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Allele Biotechnology’s iPSC-Derived Lung Epithelial Cells Work Wonders in Assaying SARS-CoV-2 Viral Infection and Block

Lung epithelial cells created from iPSC culture using Allele’s proprietary protocol were effectively infected by a Baculo virus pseudotyped with full-length SARS-CoV-2 Spike protein and a NLS-mNeonGreen Reporter.

CoV-2 S1-Pseudotyped Virus Carrying a Nuclear mNeonGreen Reporter Assayed with Allele Biotech's iPSC-Derived Lung Epithelial Cells

These cells closely mimic in vivo viral targets, potentially express not only the receptor ACE2, but also co-receptors not expressed in HEK293 or Vero E6 cells.

SAN DIEGO, CA, USA, October 12, 2020 / -- Using pseudotyped viruses to infect target cells is an important assay in developing neutralizing antibodies as well as in testing immunity post vaccination against coronavirus. Allele Biotech demonstrated how human induced pluripotent stem cell (iPSC)-derived lung epithelial cells, the same type of cells that the COVID-19 virus naturally infects in people, can provide an ideal target in such assays.

Virtually all published data of in vitro viral infection use artificially cultured cells: originally derived from monkey or human fetal tissues isolated many years ago that underwent a “transgenic” process to insert the SARS-CoV-2 receptor gene ACE2, which these cells do not naturally express. The Allele team was not impressed by the efficiency of these current assays using the cells supplied from the most widely used sources including the government-managed repositories.

Utilizing their strength in generating highly potent iPSCs, which are created from tiny adult skin punch biopsies and can be made into any human cell type, scientists at Allele Biotech have used previously developed protocols to generate multiple subtypes of adult human lung tissues; this week, they were tested for SARS-CoV-2 infection. Using mNeonGreen S1-pseudotyped viruses, Allele’s iPSC-derived primary-like lung cells showed a several-fold higher infection rate in less than a day post-infection, as quantified by fluorescence (see figure), when compared to other commonly used cells.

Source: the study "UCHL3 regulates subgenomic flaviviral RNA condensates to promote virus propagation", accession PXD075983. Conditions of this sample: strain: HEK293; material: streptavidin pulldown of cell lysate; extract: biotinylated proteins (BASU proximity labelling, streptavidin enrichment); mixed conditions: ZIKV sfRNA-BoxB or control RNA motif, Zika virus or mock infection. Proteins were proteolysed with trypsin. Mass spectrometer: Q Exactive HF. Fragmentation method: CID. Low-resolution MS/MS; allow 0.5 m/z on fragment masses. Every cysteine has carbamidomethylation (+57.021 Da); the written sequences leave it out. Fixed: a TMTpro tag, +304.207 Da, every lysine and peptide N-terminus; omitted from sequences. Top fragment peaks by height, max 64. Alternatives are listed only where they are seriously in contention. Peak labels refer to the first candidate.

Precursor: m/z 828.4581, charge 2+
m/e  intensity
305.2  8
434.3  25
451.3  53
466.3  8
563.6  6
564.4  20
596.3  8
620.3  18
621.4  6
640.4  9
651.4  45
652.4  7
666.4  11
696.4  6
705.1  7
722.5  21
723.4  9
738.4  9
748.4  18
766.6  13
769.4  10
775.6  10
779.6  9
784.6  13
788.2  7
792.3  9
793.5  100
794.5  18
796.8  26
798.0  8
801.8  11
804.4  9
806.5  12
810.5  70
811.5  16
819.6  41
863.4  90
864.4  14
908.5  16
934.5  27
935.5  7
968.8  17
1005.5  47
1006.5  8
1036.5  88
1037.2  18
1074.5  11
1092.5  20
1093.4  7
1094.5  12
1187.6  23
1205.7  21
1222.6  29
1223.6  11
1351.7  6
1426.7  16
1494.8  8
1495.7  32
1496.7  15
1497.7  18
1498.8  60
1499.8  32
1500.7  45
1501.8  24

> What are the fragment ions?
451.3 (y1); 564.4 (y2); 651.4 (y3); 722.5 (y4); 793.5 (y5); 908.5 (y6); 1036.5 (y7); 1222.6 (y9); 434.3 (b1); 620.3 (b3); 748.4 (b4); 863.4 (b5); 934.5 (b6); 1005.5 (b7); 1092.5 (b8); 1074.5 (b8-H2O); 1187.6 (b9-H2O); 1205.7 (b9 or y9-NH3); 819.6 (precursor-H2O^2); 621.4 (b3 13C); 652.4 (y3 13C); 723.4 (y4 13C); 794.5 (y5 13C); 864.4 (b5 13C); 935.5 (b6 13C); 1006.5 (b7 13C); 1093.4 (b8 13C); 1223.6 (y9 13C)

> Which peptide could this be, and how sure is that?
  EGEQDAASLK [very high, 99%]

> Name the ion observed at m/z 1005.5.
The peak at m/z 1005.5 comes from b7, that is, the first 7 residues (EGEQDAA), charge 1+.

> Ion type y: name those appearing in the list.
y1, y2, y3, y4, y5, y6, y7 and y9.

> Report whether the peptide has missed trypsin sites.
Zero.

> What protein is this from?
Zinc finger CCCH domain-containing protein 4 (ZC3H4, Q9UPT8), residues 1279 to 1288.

Additionally, these cells closely mimic in vivo viral targets, therefore, should express not only the receptor ACE2, but also co-receptors not expressed in artificially cultured cells. As Allele has built a facility to grow iPSCs as an unlimited supply, this new assay can be scaled to support many ongoing COVID-19 programs. Lung cells derived from iPSCs made from different person’s biopsy can even provide personalized testing, and opportunities to understand the effects of different patients’ genetic background in lung responses to the viral infection. Together, these cells will be extremely useful in assessing neutralizing antibodies and other anti-virus drugs.

Next, Allele researchers have already begun testing the neutralizing effects of their anti-S1 protein (the landing pad for SARS infection) nanoantibodies they recently developed from llamas and look for the best cocktail combinations and the most effective delivery route in stopping the COVID-19 pandemic.

Abbas Hussain
Allele Biotechnology and Pharmaceuticals, Inc.
+1 858-587-6645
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